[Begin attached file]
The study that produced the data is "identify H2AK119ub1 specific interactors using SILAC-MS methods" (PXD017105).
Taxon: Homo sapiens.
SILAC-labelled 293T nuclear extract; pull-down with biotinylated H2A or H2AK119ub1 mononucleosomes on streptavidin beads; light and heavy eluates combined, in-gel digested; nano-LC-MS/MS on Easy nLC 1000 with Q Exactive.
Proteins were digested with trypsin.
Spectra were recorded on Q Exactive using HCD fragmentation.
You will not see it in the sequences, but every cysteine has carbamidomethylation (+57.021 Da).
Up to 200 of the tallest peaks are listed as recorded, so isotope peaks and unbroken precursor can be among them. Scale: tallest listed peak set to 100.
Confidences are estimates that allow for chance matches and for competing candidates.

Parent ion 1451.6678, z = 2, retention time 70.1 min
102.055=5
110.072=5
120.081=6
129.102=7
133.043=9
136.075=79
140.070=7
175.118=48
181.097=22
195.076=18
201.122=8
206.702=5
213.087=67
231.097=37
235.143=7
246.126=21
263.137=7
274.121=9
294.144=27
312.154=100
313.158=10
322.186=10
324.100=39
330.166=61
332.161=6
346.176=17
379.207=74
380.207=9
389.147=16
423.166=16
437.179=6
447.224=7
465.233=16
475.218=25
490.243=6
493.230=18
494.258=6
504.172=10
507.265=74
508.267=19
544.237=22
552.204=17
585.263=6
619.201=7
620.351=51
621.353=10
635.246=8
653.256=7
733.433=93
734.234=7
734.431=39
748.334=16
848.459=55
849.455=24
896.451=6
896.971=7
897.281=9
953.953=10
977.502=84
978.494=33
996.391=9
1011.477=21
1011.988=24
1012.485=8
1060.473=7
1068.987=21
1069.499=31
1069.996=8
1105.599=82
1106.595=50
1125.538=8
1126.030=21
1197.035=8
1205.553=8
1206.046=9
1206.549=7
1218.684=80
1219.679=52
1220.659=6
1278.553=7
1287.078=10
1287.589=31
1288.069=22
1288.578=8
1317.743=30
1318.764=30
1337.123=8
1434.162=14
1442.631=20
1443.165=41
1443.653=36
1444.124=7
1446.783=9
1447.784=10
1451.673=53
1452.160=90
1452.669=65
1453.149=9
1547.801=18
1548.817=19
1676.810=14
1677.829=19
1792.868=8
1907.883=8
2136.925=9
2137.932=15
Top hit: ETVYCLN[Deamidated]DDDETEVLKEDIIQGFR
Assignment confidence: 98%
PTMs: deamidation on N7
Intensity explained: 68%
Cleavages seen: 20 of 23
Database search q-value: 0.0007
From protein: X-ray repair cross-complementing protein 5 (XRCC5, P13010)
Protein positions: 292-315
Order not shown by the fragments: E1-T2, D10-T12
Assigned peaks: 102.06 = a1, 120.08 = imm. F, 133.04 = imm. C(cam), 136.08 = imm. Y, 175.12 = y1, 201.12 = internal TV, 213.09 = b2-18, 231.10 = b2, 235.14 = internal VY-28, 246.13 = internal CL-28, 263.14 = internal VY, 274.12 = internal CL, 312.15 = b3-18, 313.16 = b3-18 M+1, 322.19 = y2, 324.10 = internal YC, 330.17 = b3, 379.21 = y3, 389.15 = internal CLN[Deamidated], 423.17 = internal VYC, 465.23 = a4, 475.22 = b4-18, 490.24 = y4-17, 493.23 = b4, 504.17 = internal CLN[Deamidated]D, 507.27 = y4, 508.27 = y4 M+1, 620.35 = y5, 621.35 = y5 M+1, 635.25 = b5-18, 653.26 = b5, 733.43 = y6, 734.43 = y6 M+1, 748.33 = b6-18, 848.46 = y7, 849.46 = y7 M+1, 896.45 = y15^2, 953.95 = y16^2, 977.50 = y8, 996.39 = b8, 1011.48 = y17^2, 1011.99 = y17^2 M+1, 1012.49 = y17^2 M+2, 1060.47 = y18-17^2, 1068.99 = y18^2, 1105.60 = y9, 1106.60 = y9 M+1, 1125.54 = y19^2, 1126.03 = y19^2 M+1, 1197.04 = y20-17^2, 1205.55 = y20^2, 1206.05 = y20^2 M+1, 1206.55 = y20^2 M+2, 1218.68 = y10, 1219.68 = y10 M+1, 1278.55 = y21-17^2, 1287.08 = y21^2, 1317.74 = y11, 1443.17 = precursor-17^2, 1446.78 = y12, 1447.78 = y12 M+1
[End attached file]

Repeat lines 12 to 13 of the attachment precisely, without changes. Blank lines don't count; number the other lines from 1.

120.081=6
129.102=7